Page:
Counterpath is excited to host filmmakers Lynn Sachs and Mark Street for a screening on Sunday, April 6, at 7 p.m. Mark Street will screen his 2012 film Hasta Nunca/See You Never, and Lynn Sachs will screen “Cuadro por cuadro” (2009) and “Same Stream Twice” (2012).
Hasta Nunca follows Mario Ligetti, a middle-aged DJ in Montevideo, Uruguay whose call-in radio show exposes the city’s “Secrets and Stories.” As Mario’s life becomes more entangled with that of his callers and listeners, his public and private personas are blurred and the intimate nuances of a city and its residents are revealed.
The film is the product of a close collaboration between North American filmmaker Mark Street and an Uruguayan cast and crew, led by producer Uzi Sabah and lead actor Rufo Martínez, a real life DJ and television personality. Shot in cinéma vérité style, ‘Hasta Nunca’ takes a deeper look at one of South America’s under represented countries, carefully touching upon local themes like the lingering effects of the military dictatorship and the illegality of abortion. The film interweaves documentary and fiction, scripted narrative and improvisation, and is as much a portrait of Montevideo as it is the story of one of its chroniclers.
“Cuadro por cuadro” (Frame by Frame)
by Lynne Sachs and Mark Street
8 min., 2009
In “Cuadro por caudro”, Lynne Sachs and Mark Street put on a workshop (taller in Spanish) with a group of Uruguan media artists to create handpainted experimental films in the spirit of Stan Brakhage. Sachs and Street collaborate with their students at the Fundacion de Arte Contemporaneo by painting on 16 and 35 mm film, then bleaching it and then hanging it to dry on the roof of the artists’ collective in Montevideo in July, 2009.
“Same Stream Twice”
by Lynne Sachs with Maya Street-Sachs
4 min. 16mm b & w and color on DVD, 2012
My daughter’s name is Maya. I’ve been told that the word maya means illusion in Hindu philosophy. In 2001, I photographed her at six years old, spinning like a top around me. Even then, I realized that her childhood was not something I could grasp but rather – like the wind – something I could feel tenderly brushing across my cheek. Eleven years later, I pull out my 16mm Bolex camera once again and she allows me to film her – different but somehow the same.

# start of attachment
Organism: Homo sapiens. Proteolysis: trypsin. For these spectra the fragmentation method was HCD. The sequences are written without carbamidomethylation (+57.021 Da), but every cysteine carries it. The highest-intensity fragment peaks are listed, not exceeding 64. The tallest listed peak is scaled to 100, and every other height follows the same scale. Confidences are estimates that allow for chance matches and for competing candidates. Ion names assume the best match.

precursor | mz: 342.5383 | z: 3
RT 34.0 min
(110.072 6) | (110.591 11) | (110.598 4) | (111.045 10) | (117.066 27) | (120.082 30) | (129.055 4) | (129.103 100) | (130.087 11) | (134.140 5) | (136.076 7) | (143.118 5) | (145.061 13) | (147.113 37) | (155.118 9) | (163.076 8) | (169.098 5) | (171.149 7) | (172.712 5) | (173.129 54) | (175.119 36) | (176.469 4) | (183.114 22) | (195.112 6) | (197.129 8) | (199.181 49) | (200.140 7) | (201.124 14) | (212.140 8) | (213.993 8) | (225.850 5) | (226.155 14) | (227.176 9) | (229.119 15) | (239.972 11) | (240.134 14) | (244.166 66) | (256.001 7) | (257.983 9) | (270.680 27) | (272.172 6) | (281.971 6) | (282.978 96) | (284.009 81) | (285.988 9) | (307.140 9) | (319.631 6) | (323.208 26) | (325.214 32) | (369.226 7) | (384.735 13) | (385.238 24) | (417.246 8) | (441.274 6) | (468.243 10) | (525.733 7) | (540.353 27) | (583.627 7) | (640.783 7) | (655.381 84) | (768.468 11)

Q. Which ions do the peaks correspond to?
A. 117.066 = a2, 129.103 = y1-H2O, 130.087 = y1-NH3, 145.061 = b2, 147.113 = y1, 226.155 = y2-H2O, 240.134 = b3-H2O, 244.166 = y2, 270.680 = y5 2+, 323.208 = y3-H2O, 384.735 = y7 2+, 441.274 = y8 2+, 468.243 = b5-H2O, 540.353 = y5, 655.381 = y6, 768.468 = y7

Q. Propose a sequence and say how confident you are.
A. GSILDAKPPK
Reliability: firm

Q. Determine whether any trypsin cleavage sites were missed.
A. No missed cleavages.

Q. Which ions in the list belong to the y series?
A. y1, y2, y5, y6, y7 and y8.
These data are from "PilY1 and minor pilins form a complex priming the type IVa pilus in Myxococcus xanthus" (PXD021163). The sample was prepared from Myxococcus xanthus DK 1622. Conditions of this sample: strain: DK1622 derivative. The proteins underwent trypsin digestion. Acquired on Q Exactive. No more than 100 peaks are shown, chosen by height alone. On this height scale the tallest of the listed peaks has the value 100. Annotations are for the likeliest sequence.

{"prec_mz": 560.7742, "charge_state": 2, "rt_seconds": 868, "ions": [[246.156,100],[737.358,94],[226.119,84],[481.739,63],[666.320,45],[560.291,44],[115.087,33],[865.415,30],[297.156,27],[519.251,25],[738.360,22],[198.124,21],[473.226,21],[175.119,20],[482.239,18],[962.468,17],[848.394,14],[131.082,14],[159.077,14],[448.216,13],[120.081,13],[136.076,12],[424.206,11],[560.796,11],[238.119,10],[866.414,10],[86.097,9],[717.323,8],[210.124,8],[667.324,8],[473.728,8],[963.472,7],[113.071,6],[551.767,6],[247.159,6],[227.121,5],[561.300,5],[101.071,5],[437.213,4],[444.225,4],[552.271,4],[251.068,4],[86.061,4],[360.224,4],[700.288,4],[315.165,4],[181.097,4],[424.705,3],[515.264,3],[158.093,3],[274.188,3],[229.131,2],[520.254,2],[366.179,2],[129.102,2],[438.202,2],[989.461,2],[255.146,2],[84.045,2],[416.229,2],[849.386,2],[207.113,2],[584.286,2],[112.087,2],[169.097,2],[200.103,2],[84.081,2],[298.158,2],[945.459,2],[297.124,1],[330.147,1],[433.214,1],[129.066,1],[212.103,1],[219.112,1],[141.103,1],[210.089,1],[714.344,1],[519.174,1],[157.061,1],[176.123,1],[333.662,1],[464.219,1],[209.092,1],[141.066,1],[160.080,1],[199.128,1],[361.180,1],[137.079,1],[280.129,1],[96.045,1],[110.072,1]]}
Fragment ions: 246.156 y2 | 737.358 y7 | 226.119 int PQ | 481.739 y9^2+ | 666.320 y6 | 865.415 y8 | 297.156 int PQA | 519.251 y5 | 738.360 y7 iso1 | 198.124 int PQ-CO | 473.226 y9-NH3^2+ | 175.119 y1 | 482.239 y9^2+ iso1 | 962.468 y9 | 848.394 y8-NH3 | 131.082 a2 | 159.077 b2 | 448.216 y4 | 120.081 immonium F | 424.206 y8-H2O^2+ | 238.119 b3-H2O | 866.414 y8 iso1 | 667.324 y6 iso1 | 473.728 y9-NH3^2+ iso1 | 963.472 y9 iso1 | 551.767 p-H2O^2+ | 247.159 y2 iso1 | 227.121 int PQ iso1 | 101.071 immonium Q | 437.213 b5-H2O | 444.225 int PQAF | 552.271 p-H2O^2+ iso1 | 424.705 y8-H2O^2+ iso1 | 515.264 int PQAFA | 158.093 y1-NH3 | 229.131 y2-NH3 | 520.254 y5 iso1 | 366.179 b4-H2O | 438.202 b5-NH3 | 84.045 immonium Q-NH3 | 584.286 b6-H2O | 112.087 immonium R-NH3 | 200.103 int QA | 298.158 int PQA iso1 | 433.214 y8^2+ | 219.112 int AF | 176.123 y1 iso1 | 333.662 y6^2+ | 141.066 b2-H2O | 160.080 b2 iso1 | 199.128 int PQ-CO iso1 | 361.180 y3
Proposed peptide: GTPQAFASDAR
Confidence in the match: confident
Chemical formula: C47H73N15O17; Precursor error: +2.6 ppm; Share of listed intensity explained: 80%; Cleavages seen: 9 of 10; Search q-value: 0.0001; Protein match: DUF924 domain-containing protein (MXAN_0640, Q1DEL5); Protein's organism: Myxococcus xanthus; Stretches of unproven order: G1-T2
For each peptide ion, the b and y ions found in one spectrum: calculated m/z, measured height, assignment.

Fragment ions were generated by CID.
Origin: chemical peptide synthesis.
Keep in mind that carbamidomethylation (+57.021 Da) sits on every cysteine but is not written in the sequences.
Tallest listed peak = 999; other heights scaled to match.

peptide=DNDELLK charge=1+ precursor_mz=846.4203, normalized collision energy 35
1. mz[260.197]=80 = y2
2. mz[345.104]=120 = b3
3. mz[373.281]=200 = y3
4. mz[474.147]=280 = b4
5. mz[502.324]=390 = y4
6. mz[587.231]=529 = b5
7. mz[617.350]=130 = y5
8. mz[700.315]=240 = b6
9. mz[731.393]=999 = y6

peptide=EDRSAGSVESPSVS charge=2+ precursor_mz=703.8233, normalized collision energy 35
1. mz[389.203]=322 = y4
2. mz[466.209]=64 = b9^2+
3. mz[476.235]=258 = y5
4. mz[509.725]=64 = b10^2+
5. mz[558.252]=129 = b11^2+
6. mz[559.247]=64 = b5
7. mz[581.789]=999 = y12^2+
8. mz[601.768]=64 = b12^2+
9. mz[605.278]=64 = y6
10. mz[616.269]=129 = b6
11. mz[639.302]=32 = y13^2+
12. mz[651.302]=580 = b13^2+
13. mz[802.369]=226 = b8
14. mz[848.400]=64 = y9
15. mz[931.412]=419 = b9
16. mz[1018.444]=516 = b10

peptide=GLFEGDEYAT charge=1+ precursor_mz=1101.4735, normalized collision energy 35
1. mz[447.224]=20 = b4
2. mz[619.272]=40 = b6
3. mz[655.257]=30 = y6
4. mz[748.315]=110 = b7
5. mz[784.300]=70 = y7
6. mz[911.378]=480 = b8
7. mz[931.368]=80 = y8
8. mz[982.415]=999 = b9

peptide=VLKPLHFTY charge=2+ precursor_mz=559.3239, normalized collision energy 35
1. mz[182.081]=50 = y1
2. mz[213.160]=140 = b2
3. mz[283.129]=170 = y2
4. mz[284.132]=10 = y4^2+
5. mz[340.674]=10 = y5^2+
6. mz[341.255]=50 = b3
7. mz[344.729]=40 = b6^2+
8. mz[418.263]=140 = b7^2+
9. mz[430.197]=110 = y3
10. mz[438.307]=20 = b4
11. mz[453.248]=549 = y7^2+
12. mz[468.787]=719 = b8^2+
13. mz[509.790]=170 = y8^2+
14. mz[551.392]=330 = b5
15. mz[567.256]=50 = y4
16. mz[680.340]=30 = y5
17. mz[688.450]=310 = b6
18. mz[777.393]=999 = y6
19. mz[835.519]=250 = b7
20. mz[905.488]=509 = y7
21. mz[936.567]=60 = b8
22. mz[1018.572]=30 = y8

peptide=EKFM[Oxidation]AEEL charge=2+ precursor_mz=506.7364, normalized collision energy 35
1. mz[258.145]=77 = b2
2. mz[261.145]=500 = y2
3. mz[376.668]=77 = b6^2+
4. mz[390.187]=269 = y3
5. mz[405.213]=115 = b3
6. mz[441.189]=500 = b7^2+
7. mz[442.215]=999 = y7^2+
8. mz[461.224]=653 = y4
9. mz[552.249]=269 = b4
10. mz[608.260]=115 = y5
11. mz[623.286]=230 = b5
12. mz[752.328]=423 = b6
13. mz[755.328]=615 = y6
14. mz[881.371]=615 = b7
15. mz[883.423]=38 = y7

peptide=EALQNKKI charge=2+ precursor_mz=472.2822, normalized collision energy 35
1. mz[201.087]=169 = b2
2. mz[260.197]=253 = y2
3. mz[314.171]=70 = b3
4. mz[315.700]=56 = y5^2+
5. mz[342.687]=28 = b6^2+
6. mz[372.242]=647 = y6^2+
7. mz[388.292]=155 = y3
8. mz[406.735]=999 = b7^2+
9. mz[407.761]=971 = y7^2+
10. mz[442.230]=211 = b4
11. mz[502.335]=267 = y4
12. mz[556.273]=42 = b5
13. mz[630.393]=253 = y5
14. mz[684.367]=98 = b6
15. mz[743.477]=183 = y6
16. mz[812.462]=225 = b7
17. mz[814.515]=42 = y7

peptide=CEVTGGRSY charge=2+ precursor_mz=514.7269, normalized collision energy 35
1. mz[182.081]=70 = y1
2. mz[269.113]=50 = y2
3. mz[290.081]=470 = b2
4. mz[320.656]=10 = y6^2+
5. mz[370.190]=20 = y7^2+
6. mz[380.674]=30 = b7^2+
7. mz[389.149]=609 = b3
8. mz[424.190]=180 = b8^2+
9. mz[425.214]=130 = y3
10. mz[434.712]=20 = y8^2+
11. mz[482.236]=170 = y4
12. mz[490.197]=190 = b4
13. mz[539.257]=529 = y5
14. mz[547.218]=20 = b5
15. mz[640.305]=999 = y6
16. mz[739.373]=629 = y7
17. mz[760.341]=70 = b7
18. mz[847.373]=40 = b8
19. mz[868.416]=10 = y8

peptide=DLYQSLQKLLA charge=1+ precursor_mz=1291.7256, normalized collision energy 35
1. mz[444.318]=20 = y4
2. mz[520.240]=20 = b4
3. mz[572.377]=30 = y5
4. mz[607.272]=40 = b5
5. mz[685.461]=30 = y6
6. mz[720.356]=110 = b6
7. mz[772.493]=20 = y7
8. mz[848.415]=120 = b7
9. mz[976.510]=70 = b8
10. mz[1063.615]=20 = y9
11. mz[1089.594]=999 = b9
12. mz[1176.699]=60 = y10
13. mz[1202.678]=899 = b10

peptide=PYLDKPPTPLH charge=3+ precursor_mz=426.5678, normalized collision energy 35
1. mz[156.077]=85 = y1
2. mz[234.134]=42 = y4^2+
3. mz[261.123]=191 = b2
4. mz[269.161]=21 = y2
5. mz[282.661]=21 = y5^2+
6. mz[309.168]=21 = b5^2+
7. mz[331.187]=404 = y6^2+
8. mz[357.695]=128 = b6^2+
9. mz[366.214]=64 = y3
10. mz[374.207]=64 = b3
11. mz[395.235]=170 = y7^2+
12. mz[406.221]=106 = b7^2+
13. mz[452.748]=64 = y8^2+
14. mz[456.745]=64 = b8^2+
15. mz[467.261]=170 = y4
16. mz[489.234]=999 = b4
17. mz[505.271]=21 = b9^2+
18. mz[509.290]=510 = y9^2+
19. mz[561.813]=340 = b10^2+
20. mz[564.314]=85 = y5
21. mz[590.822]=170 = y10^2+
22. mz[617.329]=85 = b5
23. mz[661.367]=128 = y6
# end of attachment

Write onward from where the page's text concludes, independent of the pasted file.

Mark Street’s work ranges from abstract hand-manipulated pieces to work that involves found footage, to feature length improvised narratives. Each film attempts to investigate new terrain, and avoids being confined by a specific look or mood. Street graduated from Bard College (B.A, 1986) and the San Francisco Art Institute (MFA 1992). He has shown work in the New York Museum of Modern Art Cineprobe series (1991, 1994), at Anthology Film Archives (1993, 2006, 2009), Millennium (1990,1996), and the San Francisco Cinematheque (1986, 1992, 2009). His work has appeared at the Tribeca (5 times), Sundance, Rotterdam, New York, London, San Francisco, New York Underground, Sarajevo, Viennale, Ourense (Spain), Mill Valley, Southby Southwest, and other film festivals. He teaches film and videomaking in the Visual Arts Department at Fordham College Lincoln Center and lives with filmmaker Lynne Sachs and their two children, Maya and Noa in Brooklyn, NY.
Lynne Sachs makes films, videos, installations and web projects that explore the intricate relationship between personal observations and broader historical experiences by weaving together poetry, collage, painting, politics and layered sound design. Since 1994, her five essay films have taken her to Vietnam, Bosnia, Israel and Germany — sites affected by international war–where she tries to work in the space between a community’s collective memory and her own subjective perceptions. Strongly committed to a dialogue between cinematic theory and practice, Lynne searches for a rigorous play between image and sound, pushing the visual and aural textures in her work with each and every new project. Since 2006, she has collaborated with her partner Mark Street in a series of playful, mixed-media performance collaborations they call The XY Chromosome Project. In addition to her work with the moving image, Lynne co-edited the 2009 Millennium Film Journal issue on “Experiments in Documentary”. Supported by fellowships from the Rockefeller and Jerome Foundations and the New York State Council on the Arts, Lynne’s films have screened at the Museum of Modern Art, the New York Film Festival, the Sundance Film Festival and recently in a five film survey at the Buenos Aires Film Festival. In 2010, the San Francisco Cinematheque published a monograph with four original essays in conjunction with a full retrospective of Lynne’s work. Lynne teaches experimental film and video at New York University and lives in Brooklyn.